For 27 long years, Manohar Malgonkar’s manuscript on the 18th century Maratha chieftain Murarirao Hindurao Ghorpade, or Morari Row, or simply Murarrao, lay locked up in a drawer. But curiously, just one month before his death on June 14, the writer took this thick sheaf of pages, typed on an Olympus typewriter, and handed it over to Prof S. Shettar, a historian, hoping posterity might have some use for it.
It may well do. This is a marvellously narrated, quasi-historical account of a fascinating character and is likely to be published soon. The lingering mystery is: Why did Malgonkar keep it unpublished for so long? It seems to relate to the fact that this biography had been commissioned, probably by the Ghorpades, erstwhile rulers of Sandur, in Karnataka’s Bellary region. They derive their surname from the legend of the “ghorpad”, or monitor lizard, reputedly used by Maratha chieftains to scale forts under siege, and claim Murarrao as their ancestor. For some reason, Malgonkar’s manuscript appears not to have passed muster with them.
“I am not aware of the entire story, but it is very likely there was a difference of opinion between them and Malgonkar on the family tree or genealogy,” says Shettar. He also recalls that when he met Malgonkar in the late 1980s, the writer sounded dejected and spoke out against accepting commissioned work. He had then turned down the Maharashtra government’s request to pen a hagiography of Chhatrapati Shivaji.
Interestingly, in 1992, nine years after Malgonkar completed his manuscript on Murarrao, a descendant, M.Y. Ghorpade, produced a brilliantly illustrated book on him, called The Grand Resistance—Murarirao Ghorpade and the 18th Century Deccan (Ravi Dayal Publisher). Ghorpade, now in his eighties, told Outlook he had no idea Malgonkar’s manuscript even existed. “I am intrigued it’s being published now,” he says. As it happens, he is working on an abridgement of his earlier work.
Malgonkar (left) handed over his work on Murarrao Ghorpade to a historian a month before he died.
Mysteries aside, what is it about this minor Deccan chieftain that is getting him so much 21st century attention? It has largely to do with Murarrao’s times, his military accomplishments, his fiercely independent personality. Murarrao presided over Gooty (or Gutti), in modern-day Andhra Pradesh, roughly between 1731 and 1776, a time of great transitions. The Maratha army was sweeping over the entire country, the British East India Company and the French were trying to gain footholds in the subcontinent, and the Mughal empire was in steep decline after the death of Aurangzeb in 1707.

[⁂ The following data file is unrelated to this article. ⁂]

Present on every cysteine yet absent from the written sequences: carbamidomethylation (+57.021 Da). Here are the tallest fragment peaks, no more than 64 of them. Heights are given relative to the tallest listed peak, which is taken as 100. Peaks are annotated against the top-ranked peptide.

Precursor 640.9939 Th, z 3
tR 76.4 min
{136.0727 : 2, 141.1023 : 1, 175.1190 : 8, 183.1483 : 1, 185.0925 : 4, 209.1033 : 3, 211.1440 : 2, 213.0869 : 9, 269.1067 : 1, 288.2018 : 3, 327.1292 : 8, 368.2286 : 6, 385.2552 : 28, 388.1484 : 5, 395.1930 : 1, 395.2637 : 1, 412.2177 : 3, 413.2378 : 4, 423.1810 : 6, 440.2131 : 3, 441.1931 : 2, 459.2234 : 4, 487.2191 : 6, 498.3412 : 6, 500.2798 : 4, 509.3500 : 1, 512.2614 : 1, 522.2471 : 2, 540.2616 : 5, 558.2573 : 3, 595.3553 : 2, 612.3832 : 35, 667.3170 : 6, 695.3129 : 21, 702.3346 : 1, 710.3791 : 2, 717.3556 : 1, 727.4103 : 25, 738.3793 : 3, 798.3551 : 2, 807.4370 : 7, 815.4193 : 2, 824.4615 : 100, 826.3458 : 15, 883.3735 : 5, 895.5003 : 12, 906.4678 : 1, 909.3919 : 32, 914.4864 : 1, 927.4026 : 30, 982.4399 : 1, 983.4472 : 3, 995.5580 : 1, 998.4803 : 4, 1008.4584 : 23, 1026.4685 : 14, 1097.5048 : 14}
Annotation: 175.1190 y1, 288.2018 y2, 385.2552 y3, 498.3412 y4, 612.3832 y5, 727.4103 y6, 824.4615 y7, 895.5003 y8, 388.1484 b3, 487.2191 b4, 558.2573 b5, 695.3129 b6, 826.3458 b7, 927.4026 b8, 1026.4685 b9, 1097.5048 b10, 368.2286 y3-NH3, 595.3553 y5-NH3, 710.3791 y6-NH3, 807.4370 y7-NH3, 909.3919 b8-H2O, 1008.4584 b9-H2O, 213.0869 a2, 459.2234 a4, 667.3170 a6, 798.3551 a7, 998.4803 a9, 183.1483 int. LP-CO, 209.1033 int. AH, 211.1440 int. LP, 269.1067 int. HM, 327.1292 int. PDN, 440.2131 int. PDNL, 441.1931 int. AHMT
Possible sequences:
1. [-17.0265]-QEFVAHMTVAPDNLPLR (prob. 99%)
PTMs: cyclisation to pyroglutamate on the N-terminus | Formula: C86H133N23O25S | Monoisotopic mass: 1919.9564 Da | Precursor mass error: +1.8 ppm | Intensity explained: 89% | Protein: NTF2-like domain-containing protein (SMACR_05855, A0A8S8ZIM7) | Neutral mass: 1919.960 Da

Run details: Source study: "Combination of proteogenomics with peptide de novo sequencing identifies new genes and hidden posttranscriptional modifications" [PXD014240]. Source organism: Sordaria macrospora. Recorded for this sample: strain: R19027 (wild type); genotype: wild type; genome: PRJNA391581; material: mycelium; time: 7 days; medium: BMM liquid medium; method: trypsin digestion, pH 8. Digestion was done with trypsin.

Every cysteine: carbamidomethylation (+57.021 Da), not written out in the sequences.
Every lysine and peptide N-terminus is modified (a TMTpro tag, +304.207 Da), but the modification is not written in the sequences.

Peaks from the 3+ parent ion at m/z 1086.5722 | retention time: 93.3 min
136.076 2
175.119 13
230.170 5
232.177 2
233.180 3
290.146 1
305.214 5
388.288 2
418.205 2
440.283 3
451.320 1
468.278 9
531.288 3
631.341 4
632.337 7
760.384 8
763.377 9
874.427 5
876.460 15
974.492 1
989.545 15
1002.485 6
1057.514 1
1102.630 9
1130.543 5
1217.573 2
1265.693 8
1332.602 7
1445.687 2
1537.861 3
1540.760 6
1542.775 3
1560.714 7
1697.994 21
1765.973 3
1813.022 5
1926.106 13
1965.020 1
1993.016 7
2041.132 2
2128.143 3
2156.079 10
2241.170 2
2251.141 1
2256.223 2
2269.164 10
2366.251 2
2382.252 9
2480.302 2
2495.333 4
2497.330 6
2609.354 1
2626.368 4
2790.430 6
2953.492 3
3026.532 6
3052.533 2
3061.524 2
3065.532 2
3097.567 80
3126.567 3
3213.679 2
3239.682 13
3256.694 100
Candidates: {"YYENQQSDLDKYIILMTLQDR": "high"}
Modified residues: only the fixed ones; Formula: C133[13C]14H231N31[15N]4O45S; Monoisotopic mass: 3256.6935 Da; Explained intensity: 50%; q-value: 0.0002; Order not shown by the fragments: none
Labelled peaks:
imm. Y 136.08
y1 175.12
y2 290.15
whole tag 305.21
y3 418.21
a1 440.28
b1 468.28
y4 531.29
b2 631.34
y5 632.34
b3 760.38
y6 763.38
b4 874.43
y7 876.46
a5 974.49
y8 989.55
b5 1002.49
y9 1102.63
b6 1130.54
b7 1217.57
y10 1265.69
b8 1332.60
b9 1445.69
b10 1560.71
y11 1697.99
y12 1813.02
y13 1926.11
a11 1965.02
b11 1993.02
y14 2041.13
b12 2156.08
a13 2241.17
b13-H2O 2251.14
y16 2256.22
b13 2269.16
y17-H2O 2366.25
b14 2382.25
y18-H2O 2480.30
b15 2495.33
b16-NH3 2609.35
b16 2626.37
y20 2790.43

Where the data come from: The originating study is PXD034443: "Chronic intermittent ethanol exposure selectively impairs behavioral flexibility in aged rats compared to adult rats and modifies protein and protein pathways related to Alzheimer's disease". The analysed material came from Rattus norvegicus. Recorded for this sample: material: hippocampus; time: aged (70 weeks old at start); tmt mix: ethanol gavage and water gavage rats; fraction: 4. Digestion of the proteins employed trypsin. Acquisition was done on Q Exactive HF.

And Murarrao was right in the middle, as the Peshwas’ most reliable ally in the Deccan. A descendant of the heroes of the Maratha resistance against Aurangzeb (who failed to dominate the Deccan) and of chieftains who had fought alongside Shivaji, Murarrao received the title of ‘senapati’ from Peshwa Madhavrao in 1764.
But as Shettar points out, Murarrao was a shrewd collaborator who maintained a tactical alliance with the Marathas without sacrificing his autonomy. In a vivid 1940 assessment, historian Govind Sakharam Sardesai said: “Few people in Maratha history had such a romantic career as Murarrao.... [His] was a life of monumental struggle, full of incidents and thrills, of victories and reverses, of stagecraft and foresight.”
Murarrao’s legendary status in this region also comes from his encounters with Tipu Sultan’s father, Haidar Ali, to whom he finally succumbed, but only after holding out for a long time, and even subjugating him on occasion. In August 1768, there was a hand-to-hand fight between the two. But nearly nine years later, in March 1776, Murarrao surrendered when Haidar besieged the fort of Gooty. Captured and thrown into the Kabbaldurga fort near Srirangapatna, Mysore, he is said to have died a year later, aged about 70. But only after having done enough to make his story worth Malgonkar’s close attention and skill some two centuries later.